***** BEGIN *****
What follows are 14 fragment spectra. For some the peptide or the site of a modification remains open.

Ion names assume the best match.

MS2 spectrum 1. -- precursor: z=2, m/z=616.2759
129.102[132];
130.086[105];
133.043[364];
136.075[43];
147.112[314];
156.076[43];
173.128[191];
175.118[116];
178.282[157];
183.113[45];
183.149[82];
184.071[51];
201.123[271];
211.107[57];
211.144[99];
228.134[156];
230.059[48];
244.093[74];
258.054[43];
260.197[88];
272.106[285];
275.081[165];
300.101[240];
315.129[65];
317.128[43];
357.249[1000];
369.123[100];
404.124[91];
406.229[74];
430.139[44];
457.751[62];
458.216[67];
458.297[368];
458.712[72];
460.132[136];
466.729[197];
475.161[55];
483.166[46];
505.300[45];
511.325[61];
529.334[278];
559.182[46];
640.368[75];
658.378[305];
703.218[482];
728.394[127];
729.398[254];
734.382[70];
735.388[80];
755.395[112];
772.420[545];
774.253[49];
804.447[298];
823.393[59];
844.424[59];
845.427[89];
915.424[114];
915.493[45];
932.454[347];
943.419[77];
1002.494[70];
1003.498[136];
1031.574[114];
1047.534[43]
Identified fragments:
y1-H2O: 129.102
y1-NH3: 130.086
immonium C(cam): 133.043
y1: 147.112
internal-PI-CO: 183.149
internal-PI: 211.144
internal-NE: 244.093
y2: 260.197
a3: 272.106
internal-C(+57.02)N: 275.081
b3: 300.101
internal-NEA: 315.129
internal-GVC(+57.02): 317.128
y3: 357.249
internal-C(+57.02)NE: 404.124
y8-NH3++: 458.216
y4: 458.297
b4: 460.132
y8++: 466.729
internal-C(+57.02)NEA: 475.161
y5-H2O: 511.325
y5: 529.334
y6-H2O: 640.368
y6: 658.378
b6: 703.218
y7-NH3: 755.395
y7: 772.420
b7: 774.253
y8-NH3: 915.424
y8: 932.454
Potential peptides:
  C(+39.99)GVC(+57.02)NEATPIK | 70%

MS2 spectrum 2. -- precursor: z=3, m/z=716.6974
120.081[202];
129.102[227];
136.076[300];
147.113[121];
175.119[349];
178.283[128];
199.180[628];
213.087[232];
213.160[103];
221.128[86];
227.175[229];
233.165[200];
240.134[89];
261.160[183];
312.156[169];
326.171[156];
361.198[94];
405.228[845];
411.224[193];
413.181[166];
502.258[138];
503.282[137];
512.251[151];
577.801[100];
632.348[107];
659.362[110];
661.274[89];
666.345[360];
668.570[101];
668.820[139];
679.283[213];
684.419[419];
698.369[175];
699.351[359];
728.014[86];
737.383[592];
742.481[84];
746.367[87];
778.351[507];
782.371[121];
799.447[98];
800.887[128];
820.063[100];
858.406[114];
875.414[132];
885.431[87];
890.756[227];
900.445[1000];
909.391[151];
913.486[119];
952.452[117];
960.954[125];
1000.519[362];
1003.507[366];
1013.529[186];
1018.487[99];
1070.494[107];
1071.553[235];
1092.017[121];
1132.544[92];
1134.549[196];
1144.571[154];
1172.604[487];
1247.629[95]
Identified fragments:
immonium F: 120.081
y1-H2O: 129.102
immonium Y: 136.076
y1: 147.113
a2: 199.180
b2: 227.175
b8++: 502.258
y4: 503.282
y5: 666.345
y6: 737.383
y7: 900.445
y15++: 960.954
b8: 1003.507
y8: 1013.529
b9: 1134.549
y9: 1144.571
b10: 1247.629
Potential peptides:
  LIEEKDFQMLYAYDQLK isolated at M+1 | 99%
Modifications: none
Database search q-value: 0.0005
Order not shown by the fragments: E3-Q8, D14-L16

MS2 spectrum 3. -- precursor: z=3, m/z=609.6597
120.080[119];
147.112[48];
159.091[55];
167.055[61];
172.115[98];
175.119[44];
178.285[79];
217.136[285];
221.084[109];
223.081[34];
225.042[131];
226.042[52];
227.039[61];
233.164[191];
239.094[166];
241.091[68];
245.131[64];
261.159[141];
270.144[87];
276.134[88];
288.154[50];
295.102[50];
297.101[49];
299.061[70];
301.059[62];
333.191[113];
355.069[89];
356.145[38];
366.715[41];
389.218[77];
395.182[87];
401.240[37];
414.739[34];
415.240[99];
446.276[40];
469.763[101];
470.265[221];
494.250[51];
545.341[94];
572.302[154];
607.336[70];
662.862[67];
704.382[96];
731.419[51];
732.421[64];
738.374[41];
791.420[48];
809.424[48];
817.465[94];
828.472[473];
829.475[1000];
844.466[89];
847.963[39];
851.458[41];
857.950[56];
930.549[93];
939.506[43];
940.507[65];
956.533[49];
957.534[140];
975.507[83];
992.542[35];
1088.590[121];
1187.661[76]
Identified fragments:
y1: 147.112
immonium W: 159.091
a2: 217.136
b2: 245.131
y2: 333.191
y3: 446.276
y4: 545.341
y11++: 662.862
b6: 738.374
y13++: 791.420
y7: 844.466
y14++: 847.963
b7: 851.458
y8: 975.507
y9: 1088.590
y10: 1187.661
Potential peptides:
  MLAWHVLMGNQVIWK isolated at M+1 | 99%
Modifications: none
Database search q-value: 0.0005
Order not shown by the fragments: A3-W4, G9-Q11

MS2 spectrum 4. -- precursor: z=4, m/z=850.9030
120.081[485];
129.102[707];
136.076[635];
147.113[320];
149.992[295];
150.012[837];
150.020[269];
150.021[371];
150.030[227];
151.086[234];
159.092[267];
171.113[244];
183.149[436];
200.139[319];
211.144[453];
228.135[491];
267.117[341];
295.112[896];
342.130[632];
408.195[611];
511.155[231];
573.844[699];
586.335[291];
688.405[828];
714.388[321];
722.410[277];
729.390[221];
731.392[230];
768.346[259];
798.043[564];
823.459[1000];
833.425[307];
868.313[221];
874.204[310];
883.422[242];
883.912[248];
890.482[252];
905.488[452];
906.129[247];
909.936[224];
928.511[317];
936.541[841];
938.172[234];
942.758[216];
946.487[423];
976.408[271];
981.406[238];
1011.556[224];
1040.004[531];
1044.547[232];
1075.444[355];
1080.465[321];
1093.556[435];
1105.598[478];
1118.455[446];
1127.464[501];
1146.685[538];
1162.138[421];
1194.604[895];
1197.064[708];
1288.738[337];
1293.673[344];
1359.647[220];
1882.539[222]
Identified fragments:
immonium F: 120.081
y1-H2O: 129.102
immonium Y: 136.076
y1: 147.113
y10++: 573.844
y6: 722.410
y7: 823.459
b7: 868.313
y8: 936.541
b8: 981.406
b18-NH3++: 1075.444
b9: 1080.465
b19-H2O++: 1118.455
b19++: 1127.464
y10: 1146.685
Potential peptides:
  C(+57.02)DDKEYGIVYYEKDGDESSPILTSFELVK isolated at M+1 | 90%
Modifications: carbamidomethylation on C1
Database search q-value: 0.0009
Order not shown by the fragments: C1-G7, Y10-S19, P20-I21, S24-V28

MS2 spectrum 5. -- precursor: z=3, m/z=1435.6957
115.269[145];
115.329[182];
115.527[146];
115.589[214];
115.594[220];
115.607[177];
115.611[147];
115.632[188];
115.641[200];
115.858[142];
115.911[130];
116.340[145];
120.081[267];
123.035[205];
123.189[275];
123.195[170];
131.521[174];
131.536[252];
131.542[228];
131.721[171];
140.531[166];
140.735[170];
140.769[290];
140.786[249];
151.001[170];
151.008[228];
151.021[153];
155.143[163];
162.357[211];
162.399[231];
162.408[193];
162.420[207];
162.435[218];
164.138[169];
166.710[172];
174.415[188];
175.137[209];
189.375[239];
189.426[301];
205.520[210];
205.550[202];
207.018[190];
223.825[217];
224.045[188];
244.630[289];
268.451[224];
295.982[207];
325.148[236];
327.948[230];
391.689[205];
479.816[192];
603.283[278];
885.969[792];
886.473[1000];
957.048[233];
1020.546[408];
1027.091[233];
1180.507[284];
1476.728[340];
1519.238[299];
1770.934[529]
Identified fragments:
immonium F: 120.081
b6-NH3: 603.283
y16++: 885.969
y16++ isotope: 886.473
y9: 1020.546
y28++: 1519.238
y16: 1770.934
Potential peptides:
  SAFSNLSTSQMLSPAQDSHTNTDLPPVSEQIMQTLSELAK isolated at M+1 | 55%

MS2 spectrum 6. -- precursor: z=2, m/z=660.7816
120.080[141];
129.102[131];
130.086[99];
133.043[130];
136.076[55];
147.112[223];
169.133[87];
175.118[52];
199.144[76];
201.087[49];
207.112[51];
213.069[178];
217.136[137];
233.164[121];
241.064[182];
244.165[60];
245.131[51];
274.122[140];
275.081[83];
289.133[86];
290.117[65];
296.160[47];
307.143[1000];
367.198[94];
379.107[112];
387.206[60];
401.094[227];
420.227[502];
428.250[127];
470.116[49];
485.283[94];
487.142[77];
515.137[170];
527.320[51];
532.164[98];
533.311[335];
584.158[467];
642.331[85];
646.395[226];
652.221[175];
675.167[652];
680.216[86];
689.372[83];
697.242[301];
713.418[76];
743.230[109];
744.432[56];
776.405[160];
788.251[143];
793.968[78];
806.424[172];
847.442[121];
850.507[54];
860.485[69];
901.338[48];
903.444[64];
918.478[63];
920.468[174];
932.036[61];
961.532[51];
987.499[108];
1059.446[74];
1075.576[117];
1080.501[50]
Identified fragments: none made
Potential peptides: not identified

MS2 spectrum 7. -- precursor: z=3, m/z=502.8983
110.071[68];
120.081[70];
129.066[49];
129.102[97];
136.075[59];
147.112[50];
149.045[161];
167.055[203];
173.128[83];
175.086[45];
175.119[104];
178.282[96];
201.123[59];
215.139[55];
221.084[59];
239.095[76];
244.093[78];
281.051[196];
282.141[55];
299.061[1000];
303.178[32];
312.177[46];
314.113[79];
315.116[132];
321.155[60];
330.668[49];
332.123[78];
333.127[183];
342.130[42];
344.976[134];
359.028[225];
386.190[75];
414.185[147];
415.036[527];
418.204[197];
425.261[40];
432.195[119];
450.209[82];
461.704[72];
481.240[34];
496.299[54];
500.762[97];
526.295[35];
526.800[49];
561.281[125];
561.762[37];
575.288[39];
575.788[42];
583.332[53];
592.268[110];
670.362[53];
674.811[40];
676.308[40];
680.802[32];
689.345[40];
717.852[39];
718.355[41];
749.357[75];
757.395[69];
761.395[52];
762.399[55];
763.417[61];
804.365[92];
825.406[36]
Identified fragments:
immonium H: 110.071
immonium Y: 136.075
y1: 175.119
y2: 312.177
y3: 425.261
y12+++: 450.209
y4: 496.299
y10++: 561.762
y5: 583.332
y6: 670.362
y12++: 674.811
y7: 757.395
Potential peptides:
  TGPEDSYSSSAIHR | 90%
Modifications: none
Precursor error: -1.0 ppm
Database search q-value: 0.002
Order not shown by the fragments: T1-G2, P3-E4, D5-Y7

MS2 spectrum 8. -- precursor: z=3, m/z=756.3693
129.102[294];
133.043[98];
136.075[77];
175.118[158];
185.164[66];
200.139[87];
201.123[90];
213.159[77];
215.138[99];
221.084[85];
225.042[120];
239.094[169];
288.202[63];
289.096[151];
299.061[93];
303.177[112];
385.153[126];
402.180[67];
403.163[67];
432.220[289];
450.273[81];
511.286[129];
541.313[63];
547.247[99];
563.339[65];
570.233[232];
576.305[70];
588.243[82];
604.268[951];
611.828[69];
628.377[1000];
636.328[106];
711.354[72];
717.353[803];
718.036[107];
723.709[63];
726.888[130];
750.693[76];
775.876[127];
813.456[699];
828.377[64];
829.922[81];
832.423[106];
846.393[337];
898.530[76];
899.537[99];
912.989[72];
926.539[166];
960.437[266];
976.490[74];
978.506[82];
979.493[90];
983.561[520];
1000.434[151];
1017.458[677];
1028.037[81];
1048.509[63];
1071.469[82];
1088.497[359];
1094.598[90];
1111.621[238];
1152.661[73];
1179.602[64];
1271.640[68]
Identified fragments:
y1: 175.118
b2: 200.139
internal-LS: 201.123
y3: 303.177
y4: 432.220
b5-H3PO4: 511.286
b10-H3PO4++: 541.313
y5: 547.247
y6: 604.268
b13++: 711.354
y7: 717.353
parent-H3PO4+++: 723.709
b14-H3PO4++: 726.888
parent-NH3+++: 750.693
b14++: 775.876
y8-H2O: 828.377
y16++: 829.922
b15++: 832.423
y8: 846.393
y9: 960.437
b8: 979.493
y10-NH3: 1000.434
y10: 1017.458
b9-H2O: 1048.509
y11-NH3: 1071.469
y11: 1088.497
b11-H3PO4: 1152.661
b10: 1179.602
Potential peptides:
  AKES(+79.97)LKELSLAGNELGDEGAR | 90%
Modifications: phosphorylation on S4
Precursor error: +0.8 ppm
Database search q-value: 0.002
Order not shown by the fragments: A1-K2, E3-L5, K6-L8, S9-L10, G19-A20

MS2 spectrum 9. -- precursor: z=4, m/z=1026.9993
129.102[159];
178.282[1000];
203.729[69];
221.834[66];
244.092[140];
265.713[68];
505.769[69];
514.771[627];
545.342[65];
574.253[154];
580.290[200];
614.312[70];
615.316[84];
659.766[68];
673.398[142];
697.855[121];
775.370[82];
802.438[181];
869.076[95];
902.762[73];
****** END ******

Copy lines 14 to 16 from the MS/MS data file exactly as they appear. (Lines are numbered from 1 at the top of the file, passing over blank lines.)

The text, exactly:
183.149[82];
184.071[51];
201.123[271];